6th Sunday after Trinity, July 31st 2011, St Mary Magdalene Parish Eucharist

Sermon on Isaiah 55: 1-5 & Matthew 14: 13-21

 

First, some family news. A few weeks ago my mother-in-law became severely depressed – most unlike her. She’s normally a very dapper and chirpy eighty-five year old. She also lost her appetite and became very weak. In the end she had to be admitted to hospital.

To cut a long story short, it transpired that all her troubles were due to a deficiency of sodium in her system, caused by some tablets she’d been taking. We get sodium from salt of course. We’re often told of the dangers of consuming too much salt. But it seems that it can be almost as bad to eat too little.

You’ll be relieved to know that my mother-in-law is now restored to full health, but the whole episode made me realise, not for the first time, how close a connection there is between the people we are and the physical make-up of our bodies.

And we are physical entities, tangible parts of the physical world. We take up space. We weigh a certain number of stones and ounces – sometimes rather more than we’d like to.

You’ll find plenty of people these days who’ll say that there exists nothing else except matter and that we as human beings are nothing but matter. Complex entities no doubt but in the last analysis nothing else but the sum total of that physical complexity. End of story.

Because of that some would deny us even the ability to choose. This morning you decided to come to church rather than lie in bed or read the paper but that wasn’t, some would say, the result of any real choice on your part. You may think you decided to come to church but actually, on this view of the world, your decision was simply the result of neural activity going on within and between the billions of cells in your brain acting in co-operation with the billions of cells in the rest of your body.

On this view it’s difficult to see how a person in any meaningful sense can be said to exist at all, other than as the material and transient conglomeration of the trillions of molecules that make up our bodies.

But what if that’s not the whole story? What if matter is more than just matter? What if matter is created by that which we call God, what if it is sustained in being at each moment by God – and I believe it is perfectly reasonable and rational to accept those last two contentions as accurate reflections of reality.

Then, matter is linked to a realm beyond itself – to that dimension of reality that is beyond space and time – where God is. Except that God can’t be said to be anywhere. Language breaks down at this point because our words and our grammar are completely rooted in our existence in this world of space and time.

Our readings today reflect this fact that matter has, as it were, one foot in the world of space and time and one foot in the world of the spirit that is outside space and time. More particularly they are concerned with food, the stuff that keeps us in being and hopefully brings us a little pleasure along the way as well.

The passage from Isaiah uses food – and drink – as an image for that which really sustains us. He tells us to search for real bread.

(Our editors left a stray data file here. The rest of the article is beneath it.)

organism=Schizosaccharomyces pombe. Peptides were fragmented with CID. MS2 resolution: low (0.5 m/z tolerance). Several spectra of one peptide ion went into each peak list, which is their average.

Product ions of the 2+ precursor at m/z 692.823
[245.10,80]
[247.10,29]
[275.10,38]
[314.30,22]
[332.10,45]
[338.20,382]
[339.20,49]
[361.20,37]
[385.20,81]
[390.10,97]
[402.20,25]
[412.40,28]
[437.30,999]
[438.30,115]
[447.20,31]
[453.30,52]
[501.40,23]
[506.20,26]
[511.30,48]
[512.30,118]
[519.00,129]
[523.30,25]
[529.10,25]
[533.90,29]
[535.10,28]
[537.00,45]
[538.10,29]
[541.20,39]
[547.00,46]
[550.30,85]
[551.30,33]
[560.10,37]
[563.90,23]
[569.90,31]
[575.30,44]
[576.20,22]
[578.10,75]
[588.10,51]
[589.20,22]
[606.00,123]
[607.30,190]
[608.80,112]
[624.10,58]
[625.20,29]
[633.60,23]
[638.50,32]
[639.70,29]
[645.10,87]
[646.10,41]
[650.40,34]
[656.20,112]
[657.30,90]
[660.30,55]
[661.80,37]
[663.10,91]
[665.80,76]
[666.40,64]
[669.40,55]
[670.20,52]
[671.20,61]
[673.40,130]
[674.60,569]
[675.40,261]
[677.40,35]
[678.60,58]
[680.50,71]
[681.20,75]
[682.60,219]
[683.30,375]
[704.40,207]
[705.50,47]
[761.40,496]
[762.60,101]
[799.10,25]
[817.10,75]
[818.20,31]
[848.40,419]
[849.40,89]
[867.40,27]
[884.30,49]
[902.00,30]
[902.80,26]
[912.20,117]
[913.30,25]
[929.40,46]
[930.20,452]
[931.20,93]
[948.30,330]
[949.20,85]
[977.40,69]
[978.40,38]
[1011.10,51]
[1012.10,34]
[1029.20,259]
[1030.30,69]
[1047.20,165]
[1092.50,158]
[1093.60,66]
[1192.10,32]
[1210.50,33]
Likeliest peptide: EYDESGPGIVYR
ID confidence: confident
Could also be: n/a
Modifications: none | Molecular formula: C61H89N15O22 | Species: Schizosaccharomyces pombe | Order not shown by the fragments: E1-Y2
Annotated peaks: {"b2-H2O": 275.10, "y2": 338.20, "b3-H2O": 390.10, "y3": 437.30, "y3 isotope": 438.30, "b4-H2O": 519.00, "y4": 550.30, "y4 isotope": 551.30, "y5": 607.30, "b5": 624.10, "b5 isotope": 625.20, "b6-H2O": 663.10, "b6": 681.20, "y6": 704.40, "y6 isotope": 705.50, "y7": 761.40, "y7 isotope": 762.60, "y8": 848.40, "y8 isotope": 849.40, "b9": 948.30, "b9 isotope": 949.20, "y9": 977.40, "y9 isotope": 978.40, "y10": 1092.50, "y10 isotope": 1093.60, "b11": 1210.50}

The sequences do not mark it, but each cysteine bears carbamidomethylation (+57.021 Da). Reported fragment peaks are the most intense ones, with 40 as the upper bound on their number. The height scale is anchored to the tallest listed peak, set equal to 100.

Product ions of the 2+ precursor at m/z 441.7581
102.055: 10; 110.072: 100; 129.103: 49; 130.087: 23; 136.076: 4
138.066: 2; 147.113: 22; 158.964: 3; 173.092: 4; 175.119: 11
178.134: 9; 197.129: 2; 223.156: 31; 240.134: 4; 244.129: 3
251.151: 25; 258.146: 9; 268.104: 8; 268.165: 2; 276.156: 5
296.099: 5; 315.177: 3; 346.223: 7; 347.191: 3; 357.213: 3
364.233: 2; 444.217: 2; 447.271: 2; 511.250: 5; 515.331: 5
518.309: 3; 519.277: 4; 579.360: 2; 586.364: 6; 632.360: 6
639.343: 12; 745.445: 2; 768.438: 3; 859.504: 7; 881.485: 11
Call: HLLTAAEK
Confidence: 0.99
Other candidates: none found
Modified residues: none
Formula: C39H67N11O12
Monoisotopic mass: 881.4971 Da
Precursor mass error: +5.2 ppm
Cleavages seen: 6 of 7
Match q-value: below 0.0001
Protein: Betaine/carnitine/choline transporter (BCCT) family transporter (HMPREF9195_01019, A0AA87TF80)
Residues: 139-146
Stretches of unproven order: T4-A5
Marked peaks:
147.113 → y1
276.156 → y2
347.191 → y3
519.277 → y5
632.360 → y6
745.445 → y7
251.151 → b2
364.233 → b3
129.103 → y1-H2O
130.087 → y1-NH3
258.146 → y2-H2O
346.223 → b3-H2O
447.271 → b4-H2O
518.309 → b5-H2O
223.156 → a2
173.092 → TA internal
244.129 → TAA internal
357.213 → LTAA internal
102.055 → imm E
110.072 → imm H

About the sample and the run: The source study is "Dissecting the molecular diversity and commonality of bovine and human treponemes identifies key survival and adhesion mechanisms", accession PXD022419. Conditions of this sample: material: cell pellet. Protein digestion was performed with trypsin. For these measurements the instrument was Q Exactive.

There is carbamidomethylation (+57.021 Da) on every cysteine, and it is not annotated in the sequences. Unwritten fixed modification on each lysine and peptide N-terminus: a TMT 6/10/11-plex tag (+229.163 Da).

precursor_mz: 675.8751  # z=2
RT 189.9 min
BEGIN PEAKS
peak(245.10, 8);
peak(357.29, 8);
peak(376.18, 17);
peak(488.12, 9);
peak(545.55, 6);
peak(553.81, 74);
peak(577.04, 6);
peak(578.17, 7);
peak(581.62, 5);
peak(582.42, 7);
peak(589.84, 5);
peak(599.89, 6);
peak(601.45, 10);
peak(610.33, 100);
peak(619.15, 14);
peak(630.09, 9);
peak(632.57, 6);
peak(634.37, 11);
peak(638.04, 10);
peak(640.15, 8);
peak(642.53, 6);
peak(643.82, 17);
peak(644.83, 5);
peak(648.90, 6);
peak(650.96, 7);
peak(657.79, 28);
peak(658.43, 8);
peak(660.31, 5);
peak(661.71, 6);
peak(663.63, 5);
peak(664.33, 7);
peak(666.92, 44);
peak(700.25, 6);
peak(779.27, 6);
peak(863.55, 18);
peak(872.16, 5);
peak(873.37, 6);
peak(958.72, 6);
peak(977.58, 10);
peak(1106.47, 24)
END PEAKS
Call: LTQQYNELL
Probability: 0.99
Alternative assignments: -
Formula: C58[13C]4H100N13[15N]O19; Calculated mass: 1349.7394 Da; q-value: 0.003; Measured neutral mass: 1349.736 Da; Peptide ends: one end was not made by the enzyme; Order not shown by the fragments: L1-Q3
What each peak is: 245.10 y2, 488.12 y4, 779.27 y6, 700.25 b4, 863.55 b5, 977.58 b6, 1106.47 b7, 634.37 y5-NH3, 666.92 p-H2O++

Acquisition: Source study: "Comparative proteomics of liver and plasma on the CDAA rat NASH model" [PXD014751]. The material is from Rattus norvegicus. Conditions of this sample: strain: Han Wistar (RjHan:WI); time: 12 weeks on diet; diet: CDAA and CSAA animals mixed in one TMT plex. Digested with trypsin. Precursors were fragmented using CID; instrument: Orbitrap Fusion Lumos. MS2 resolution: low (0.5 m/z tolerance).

‘Why do you spend your money for that which is not bread?’ Isaiah is not disparaging the food that keeps us alive. He’s saying that there’s food that is even more important – in his terms returning to the Lord and doing his will. That is what will give us abundance of life. There’s an implicit criticism here of a life that is spent solely in the acquisition of material goods. Material things are not bad in themselves but they are not what ultimately sustain us. Only God sustains us in any ultimate sense.

On the face of it the feeding of the five thousand is concerned with purely mundane matters. People are hungry. Jesus has compassion on them. Jesus feeds them. The story works on that level perfectly well. But it does have another dimension.

The feeding of the five thousand is one of the few miracles of Jesus that occur in all four gospels. Evidently the early church regarded it as of great importance. And that was because it prefigured and symbolised that feeding that we receive in the sacrament of the Eucharist. We are fed by the presence of Christ in the bread that we receive.

As Gerard ManleyHopkinswrote: ‘The world is charged with the grandeur of God’. He meant every single atom. It doesn’t just point to or reflect the grandeur of God. That’s far too pedestrian. The world is charged with it. In a sense the whole of creation is a sacrament, a sacrament being an outward sign of a spiritual reality. The world, the universe, everything breathes the glory of God and his presence, if we could only perceive it.

There is something in matter itself that connects us to the divine. But we lead our lives from day to day and we fail so often to notice it.

In the bread and the wine, that we will shortly receive, we are given a glimpse into another world, if we are attentive.

That small wafer and that sip of wine are charged with the glory of Christ. The realm of the spirit and the realm of matter are seen for what they are for the two are one reality.

Matter is more than just matter.

 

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